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Witches, Druids and King Arthur

3.95  ·  Rating Details ·  127 Ratings  ·  11 Reviews
By the author of 'Stations in the Sun' and 'The Triumph of the Moon', in which Ronald Hutton established himself as a leading authority on the history of paganism, this title contains his essays which cover a wide range of beliefs, myths and practices, also on the subject of paganism.
Paperback, 384 pages
Published September 15th 2006 by Bloomsbury Academic (first published 2003)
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Steve Cran
Witches,Druids and King Arthur
Ronald Hutton,St Martin's Press
2003

Ronald Hutton is a scholar who cuts through all the crap and gets straight to the truth. He doesn't mess around and he does not have time for biases. Most noted for his study of modern witchcraft in book "Triumph of the Moon" Ronald Hutton has drafted a book that is really a compilation of different essays on different subjects that are pertinent facets of modern paganism. This book is easily read and scholarly at the same time whi
...more
Mary Catelli
A collection of essays on various topic -- of various interest, too.

I liked the one on ritual nudity best. He tracks down what can be learned and established three widespread practices: among people taking on the roles of supernatural and liminal beings, and among those being initiated, are the real ones, and a folkloric one is so widespread -- Africa, Europe, Asia, the Americas -- that he mentions that witches, people who work evil magic, do so naked, so representing their evil, antisocial natu
...more
Laurence O'Bryan
Aug 09, 2011 Laurence O'Bryan rated it liked it
Interesting observations about the development of myths and how we see things that don't exist yet refuse to see things that do.

The myth of King Arthur is one example. The history of this myth swings from acceptance to denial based on influencing factors at any particular time.

Well worth reading, though I'm making slow progress with all the other books on my shelf.
Kari
Jul 10, 2011 Kari rated it really liked it  ·  review of another edition
A really interesting set of essays, some of which expand on topics previously researched in his books and some of which appear to introduce new topics e.g. druidism, which he has since published work on. It is worth reading just for the last essay 'Living with Witchcraft', which for anyone who has read Triumph of the Moon is a must read. He talks about the experiences both positive and negative that he encountered when writing the book and it is almost with astonishment that you read about the s ...more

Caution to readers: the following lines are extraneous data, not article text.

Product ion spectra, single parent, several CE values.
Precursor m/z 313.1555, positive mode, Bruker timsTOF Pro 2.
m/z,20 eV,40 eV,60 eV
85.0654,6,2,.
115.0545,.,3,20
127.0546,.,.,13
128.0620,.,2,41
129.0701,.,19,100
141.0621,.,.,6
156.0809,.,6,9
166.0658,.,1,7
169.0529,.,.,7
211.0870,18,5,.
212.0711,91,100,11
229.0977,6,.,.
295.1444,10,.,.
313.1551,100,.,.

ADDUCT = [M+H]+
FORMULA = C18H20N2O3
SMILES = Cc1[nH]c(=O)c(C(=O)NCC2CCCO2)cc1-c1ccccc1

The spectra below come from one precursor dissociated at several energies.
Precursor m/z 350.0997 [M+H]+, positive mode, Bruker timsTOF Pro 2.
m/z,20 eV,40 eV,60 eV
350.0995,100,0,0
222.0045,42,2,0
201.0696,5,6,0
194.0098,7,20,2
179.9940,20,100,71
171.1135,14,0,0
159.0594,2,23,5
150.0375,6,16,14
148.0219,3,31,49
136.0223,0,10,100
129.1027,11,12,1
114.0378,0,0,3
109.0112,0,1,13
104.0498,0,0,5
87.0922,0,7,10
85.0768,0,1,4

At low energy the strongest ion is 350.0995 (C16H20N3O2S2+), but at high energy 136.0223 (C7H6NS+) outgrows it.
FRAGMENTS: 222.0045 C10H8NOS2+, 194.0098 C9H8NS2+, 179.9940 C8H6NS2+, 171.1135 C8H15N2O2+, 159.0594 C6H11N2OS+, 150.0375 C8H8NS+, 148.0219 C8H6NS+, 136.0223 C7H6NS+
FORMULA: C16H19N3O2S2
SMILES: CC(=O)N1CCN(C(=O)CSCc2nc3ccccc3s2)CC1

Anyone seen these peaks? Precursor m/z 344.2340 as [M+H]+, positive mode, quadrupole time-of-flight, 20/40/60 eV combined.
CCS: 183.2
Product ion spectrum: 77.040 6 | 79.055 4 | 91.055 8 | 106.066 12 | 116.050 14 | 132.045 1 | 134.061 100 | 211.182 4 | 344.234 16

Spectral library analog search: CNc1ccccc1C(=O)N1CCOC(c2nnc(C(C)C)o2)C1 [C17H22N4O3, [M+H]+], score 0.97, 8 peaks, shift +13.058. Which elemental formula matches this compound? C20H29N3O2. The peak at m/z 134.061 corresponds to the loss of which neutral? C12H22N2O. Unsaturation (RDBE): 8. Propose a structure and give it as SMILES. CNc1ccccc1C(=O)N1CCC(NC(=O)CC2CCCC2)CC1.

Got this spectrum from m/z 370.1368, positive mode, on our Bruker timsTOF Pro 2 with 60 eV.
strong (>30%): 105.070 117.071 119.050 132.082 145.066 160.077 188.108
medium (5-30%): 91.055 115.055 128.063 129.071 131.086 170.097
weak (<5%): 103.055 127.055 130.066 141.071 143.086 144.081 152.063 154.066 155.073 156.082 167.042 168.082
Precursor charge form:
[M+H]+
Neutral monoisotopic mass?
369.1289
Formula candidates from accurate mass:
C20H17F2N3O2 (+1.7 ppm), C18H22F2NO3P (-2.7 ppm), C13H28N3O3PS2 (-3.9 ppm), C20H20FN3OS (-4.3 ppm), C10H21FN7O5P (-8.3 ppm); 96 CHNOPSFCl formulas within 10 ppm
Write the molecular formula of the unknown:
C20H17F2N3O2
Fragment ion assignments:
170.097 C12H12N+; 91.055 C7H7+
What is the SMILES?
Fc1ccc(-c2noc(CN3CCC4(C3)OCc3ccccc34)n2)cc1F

Candy Wood
The first three chapters of this book, focusing on the making of myth and then the examples of King Arthur and Glastonbury, were the most interesting ones for me. In other essays Hutton includes a wealth of detail about topics like the relationship between ancient and modern Paganism and the distinction between religion and magic. Sloppy proofreading did detract from the quality: a list of features of Egyptian ritual magic has two labeled "A seventh," for example. All in all, Hutton provides a f ...more
Stephanie Stewart-Howard
Jul 18, 2013 Stephanie Stewart-Howard rated it really liked it
Truly enjoyed this series of essays about the origins of British folklore - more good stuff from the author of Stations of the Sun and The Rise and Fall of Merry England. A great look at how "common knowledge" events are made, even in the space of a little time, that endure even though the stories have no basis in events that actually happen (things like science denial and so on) - very helpful in understanding the modern world as well as the world of folk history.
Palma
Jul 27, 2012 Palma added it
Like most of his books, they are filed with well researched data but I find they can get a bit heavy reading and can be boring at times.
Bianca Bradley
Jul 24, 2013 Bianca Bradley rated it it was amazing
This is a continuation of Triumpf of the moon. Very interesting.
Erin Horáková
Jul 06, 2016 Erin Horáková marked it as to-read
START WITH THIS ONE, OF THE HUTTONS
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Ronald Hutton (born 1953) is an English historian who specializes in the study of Early Modern Britain, British folklore, pre-Christian religion and contemporary Paganism. A professor of history at the University of Bristol, Hutton has published fourteen books and has appeared on British television and radio.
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